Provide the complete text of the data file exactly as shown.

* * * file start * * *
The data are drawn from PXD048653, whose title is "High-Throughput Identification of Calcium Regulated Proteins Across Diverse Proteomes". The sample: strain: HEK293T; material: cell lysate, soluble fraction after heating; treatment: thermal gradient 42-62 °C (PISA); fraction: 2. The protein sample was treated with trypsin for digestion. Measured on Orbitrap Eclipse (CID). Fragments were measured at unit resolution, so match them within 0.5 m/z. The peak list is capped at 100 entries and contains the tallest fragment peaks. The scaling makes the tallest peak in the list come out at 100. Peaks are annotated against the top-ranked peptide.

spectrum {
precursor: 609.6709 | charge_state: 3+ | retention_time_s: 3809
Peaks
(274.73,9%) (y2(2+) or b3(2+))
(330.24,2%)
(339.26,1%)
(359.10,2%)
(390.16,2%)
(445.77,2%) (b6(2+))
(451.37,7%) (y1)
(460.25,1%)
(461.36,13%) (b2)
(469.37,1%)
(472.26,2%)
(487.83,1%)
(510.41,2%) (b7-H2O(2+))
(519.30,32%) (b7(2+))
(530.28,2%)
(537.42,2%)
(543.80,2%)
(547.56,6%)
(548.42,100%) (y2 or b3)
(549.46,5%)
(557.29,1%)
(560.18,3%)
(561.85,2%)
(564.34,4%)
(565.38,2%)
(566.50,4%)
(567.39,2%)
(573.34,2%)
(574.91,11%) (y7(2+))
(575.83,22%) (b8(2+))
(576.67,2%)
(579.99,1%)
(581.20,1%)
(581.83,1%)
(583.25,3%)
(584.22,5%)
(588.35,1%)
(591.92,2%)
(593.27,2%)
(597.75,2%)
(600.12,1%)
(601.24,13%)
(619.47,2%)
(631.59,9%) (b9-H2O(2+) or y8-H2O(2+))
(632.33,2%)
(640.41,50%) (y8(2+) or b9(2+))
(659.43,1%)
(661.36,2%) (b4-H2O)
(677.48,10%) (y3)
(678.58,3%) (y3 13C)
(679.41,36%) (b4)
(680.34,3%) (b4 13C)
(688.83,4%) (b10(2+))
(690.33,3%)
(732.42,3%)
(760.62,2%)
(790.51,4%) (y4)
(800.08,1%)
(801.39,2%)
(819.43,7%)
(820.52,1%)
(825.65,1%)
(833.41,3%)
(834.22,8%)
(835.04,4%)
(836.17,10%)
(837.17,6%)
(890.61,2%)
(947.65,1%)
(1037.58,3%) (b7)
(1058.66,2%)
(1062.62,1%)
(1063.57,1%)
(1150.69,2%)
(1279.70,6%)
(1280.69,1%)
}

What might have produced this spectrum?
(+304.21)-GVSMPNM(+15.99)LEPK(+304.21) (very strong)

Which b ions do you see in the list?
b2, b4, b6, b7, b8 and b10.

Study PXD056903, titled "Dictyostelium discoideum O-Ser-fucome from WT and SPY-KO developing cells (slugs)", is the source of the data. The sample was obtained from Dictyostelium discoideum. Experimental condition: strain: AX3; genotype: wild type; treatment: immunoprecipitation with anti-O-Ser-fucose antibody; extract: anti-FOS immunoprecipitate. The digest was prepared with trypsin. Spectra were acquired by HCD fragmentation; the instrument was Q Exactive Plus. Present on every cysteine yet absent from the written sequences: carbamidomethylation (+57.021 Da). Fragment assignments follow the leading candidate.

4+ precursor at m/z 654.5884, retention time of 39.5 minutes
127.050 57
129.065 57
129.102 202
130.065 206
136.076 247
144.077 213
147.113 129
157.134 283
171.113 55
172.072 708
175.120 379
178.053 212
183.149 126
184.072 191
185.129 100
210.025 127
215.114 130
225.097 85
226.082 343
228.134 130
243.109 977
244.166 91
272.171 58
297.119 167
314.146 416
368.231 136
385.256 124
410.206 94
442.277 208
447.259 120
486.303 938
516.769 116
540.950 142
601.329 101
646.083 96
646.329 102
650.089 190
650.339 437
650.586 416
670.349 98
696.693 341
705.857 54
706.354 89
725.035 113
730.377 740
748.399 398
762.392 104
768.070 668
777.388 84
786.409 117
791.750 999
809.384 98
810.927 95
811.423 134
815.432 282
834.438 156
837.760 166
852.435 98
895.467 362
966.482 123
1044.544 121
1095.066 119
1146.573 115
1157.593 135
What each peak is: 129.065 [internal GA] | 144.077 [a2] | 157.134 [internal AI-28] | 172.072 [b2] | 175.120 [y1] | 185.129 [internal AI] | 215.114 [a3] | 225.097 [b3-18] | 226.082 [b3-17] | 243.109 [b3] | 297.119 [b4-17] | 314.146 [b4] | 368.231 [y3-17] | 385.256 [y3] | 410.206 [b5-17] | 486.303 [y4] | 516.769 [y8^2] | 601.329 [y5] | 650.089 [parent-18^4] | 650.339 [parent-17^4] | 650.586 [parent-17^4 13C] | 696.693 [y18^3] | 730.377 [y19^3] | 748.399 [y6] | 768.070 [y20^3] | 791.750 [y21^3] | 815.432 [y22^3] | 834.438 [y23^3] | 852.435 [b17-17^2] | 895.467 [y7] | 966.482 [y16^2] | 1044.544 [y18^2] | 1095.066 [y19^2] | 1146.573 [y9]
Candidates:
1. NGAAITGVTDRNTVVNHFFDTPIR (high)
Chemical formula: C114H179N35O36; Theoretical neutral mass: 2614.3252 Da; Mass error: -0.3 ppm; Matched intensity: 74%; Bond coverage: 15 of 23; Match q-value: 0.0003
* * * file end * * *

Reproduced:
The data are drawn from PXD048653, whose title is "High-Throughput Identification of Calcium Regulated Proteins Across Diverse Proteomes". The sample: strain: HEK293T; material: cell lysate, soluble fraction after heating; treatment: thermal gradient 42-62 °C (PISA); fraction: 2. The protein sample was treated with trypsin for digestion. Measured on Orbitrap Eclipse (CID). Fragments were measured at unit resolution, so match them within 0.5 m/z. The peak list is capped at 100 entries and contains the tallest fragment peaks. The scaling makes the tallest peak in the list come out at 100. Peaks are annotated against the top-ranked peptide.

spectrum {
precursor: 609.6709 | charge_state: 3+ | retention_time_s: 3809
Peaks
(274.73,9%) (y2(2+) or b3(2+))
(330.24,2%)
(339.26,1%)
(359.10,2%)
(390.16,2%)
(445.77,2%) (b6(2+))
(451.37,7%) (y1)
(460.25,1%)
(461.36,13%) (b2)
(469.37,1%)
(472.26,2%)
(487.83,1%)
(510.41,2%) (b7-H2O(2+))
(519.30,32%) (b7(2+))
(530.28,2%)
(537.42,2%)
(543.80,2%)
(547.56,6%)
(548.42,100%) (y2 or b3)
(549.46,5%)
(557.29,1%)
(560.18,3%)
(561.85,2%)
(564.34,4%)
(565.38,2%)
(566.50,4%)
(567.39,2%)
(573.34,2%)
(574.91,11%) (y7(2+))
(575.83,22%) (b8(2+))
(576.67,2%)
(579.99,1%)
(581.20,1%)
(581.83,1%)
(583.25,3%)
(584.22,5%)
(588.35,1%)
(591.92,2%)
(593.27,2%)
(597.75,2%)
(600.12,1%)
(601.24,13%)
(619.47,2%)
(631.59,9%) (b9-H2O(2+) or y8-H2O(2+))
(632.33,2%)
(640.41,50%) (y8(2+) or b9(2+))
(659.43,1%)
(661.36,2%) (b4-H2O)
(677.48,10%) (y3)
(678.58,3%) (y3 13C)
(679.41,36%) (b4)
(680.34,3%) (b4 13C)
(688.83,4%) (b10(2+))
(690.33,3%)
(732.42,3%)
(760.62,2%)
(790.51,4%) (y4)
(800.08,1%)
(801.39,2%)
(819.43,7%)
(820.52,1%)
(825.65,1%)
(833.41,3%)
(834.22,8%)
(835.04,4%)
(836.17,10%)
(837.17,6%)
(890.61,2%)
(947.65,1%)
(1037.58,3%) (b7)
(1058.66,2%)
(1062.62,1%)
(1063.57,1%)
(1150.69,2%)
(1279.70,6%)
(1280.69,1%)
}

What might have produced this spectrum?
(+304.21)-GVSMPNM(+15.99)LEPK(+304.21) (very strong)

Which b ions do you see in the list?
b2, b4, b6, b7, b8 and b10.

Study PXD056903, titled "Dictyostelium discoideum O-Ser-fucome from WT and SPY-KO developing cells (slugs)", is the source of the data. The sample was obtained from Dictyostelium discoideum. Experimental condition: strain: AX3; genotype: wild type; treatment: immunoprecipitation with anti-O-Ser-fucose antibody; extract: anti-FOS immunoprecipitate. The digest was prepared with trypsin. Spectra were acquired by HCD fragmentation; the instrument was Q Exactive Plus. Present on every cysteine yet absent from the written sequences: carbamidomethylation (+57.021 Da). Fragment assignments follow the leading candidate.

4+ precursor at m/z 654.5884, retention time of 39.5 minutes
127.050 57
129.065 57
129.102 202
130.065 206
136.076 247
144.077 213
147.113 129
157.134 283
171.113 55
172.072 708
175.120 379
178.053 212
183.149 126
184.072 191
185.129 100
210.025 127
215.114 130
225.097 85
226.082 343
228.134 130
243.109 977
244.166 91
272.171 58
297.119 167
314.146 416
368.231 136
385.256 124
410.206 94
442.277 208
447.259 120
486.303 938
516.769 116
540.950 142
601.329 101
646.083 96
646.329 102
650.089 190
650.339 437
650.586 416
670.349 98
696.693 341
705.857 54
706.354 89
725.035 113
730.377 740
748.399 398
762.392 104
768.070 668
777.388 84
786.409 117
791.750 999
809.384 98
810.927 95
811.423 134
815.432 282
834.438 156
837.760 166
852.435 98
895.467 362
966.482 123
1044.544 121
1095.066 119
1146.573 115
1157.593 135
What each peak is: 129.065 [internal GA] | 144.077 [a2] | 157.134 [internal AI-28] | 172.072 [b2] | 175.120 [y1] | 185.129 [internal AI] | 215.114 [a3] | 225.097 [b3-18] | 226.082 [b3-17] | 243.109 [b3] | 297.119 [b4-17] | 314.146 [b4] | 368.231 [y3-17] | 385.256 [y3] | 410.206 [b5-17] | 486.303 [y4] | 516.769 [y8^2] | 601.329 [y5] | 650.089 [parent-18^4] | 650.339 [parent-17^4] | 650.586 [parent-17^4 13C] | 696.693 [y18^3] | 730.377 [y19^3] | 748.399 [y6] | 768.070 [y20^3] | 791.750 [y21^3] | 815.432 [y22^3] | 834.438 [y23^3] | 852.435 [b17-17^2] | 895.467 [y7] | 966.482 [y16^2] | 1044.544 [y18^2] | 1095.066 [y19^2] | 1146.573 [y9]
Candidates:
1. NGAAITGVTDRNTVVNHFFDTPIR (high)
Chemical formula: C114H179N35O36; Theoretical neutral mass: 2614.3252 Da; Mass error: -0.3 ppm; Matched intensity: 74%; Bond coverage: 15 of 23; Match q-value: 0.0003